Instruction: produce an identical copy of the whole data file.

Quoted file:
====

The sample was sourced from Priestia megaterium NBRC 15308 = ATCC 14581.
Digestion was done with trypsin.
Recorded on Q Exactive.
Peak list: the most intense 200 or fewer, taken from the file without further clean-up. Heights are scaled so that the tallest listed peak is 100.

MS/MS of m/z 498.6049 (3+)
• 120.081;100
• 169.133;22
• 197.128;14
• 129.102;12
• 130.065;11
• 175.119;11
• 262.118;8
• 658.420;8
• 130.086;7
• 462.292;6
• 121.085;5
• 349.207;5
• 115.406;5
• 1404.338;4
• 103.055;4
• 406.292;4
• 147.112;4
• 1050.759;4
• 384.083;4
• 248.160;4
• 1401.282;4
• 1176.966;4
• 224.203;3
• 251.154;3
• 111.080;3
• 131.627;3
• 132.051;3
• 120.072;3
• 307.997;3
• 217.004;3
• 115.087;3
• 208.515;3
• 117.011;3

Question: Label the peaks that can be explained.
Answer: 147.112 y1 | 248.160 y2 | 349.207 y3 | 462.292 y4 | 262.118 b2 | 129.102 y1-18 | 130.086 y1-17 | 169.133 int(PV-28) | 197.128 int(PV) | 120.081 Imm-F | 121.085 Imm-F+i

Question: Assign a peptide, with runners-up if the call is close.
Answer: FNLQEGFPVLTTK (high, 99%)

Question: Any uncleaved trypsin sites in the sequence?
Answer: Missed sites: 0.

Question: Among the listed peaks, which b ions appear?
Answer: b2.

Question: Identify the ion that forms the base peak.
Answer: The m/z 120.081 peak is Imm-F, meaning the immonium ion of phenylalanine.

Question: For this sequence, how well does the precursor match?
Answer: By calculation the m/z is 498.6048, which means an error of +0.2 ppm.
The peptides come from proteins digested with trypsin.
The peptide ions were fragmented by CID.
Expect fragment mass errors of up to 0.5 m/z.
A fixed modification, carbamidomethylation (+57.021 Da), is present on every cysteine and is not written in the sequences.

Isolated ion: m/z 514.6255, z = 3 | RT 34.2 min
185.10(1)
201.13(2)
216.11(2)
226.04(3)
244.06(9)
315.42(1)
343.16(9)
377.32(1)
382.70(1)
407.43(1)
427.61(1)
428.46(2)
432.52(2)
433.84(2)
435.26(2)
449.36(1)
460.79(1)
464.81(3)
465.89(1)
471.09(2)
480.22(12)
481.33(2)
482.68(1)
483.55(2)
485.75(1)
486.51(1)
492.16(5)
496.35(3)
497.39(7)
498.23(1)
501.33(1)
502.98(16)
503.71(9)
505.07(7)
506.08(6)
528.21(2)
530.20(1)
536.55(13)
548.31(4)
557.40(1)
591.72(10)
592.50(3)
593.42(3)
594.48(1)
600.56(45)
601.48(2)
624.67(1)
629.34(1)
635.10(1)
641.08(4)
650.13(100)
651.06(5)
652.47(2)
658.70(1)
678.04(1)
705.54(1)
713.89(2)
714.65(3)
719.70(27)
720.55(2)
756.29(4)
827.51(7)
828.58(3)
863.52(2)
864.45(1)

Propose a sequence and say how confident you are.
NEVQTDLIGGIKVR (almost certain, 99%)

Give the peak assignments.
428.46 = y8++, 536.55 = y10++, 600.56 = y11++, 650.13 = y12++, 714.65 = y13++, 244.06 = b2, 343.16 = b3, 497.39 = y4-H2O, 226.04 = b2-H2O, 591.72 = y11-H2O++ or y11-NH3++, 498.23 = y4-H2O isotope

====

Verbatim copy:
The sample was sourced from Priestia megaterium NBRC 15308 = ATCC 14581.
Digestion was done with trypsin.
Recorded on Q Exactive.
Peak list: the most intense 200 or fewer, taken from the file without further clean-up. Heights are scaled so that the tallest listed peak is 100.

MS/MS of m/z 498.6049 (3+)
• 120.081;100
• 169.133;22
• 197.128;14
• 129.102;12
• 130.065;11
• 175.119;11
• 262.118;8
• 658.420;8
• 130.086;7
• 462.292;6
• 121.085;5
• 349.207;5
• 115.406;5
• 1404.338;4
• 103.055;4
• 406.292;4
• 147.112;4
• 1050.759;4
• 384.083;4
• 248.160;4
• 1401.282;4
• 1176.966;4
• 224.203;3
• 251.154;3
• 111.080;3
• 131.627;3
• 132.051;3
• 120.072;3
• 307.997;3
• 217.004;3
• 115.087;3
• 208.515;3
• 117.011;3

Question: Label the peaks that can be explained.
Answer: 147.112 y1 | 248.160 y2 | 349.207 y3 | 462.292 y4 | 262.118 b2 | 129.102 y1-18 | 130.086 y1-17 | 169.133 int(PV-28) | 197.128 int(PV) | 120.081 Imm-F | 121.085 Imm-F+i

Question: Assign a peptide, with runners-up if the call is close.
Answer: FNLQEGFPVLTTK (high, 99%)

Question: Any uncleaved trypsin sites in the sequence?
Answer: Missed sites: 0.

Question: Among the listed peaks, which b ions appear?
Answer: b2.

Question: Identify the ion that forms the base peak.
Answer: The m/z 120.081 peak is Imm-F, meaning the immonium ion of phenylalanine.

Question: For this sequence, how well does the precursor match?
Answer: By calculation the m/z is 498.6048, which means an error of +0.2 ppm.
The peptides come from proteins digested with trypsin.
The peptide ions were fragmented by CID.
Expect fragment mass errors of up to 0.5 m/z.
A fixed modification, carbamidomethylation (+57.021 Da), is present on every cysteine and is not written in the sequences.

Isolated ion: m/z 514.6255, z = 3 | RT 34.2 min
185.10(1)
201.13(2)
216.11(2)
226.04(3)
244.06(9)
315.42(1)
343.16(9)
377.32(1)
382.70(1)
407.43(1)
427.61(1)
428.46(2)
432.52(2)
433.84(2)
435.26(2)
449.36(1)
460.79(1)
464.81(3)
465.89(1)
471.09(2)
480.22(12)
481.33(2)
482.68(1)
483.55(2)
485.75(1)
486.51(1)
492.16(5)
496.35(3)
497.39(7)
498.23(1)
501.33(1)
502.98(16)
503.71(9)
505.07(7)
506.08(6)
528.21(2)
530.20(1)
536.55(13)
548.31(4)
557.40(1)
591.72(10)
592.50(3)
593.42(3)
594.48(1)
600.56(45)
601.48(2)
624.67(1)
629.34(1)
635.10(1)
641.08(4)
650.13(100)
651.06(5)
652.47(2)
658.70(1)
678.04(1)
705.54(1)
713.89(2)
714.65(3)
719.70(27)
720.55(2)
756.29(4)
827.51(7)
828.58(3)
863.52(2)
864.45(1)

Propose a sequence and say how confident you are.
NEVQTDLIGGIKVR (almost certain, 99%)

Give the peak assignments.
428.46 = y8++, 536.55 = y10++, 600.56 = y11++, 650.13 = y12++, 714.65 = y13++, 244.06 = b2, 343.16 = b3, 497.39 = y4-H2O, 226.04 = b2-H2O, 591.72 = y11-H2O++ or y11-NH3++, 498.23 = y4-H2O isotope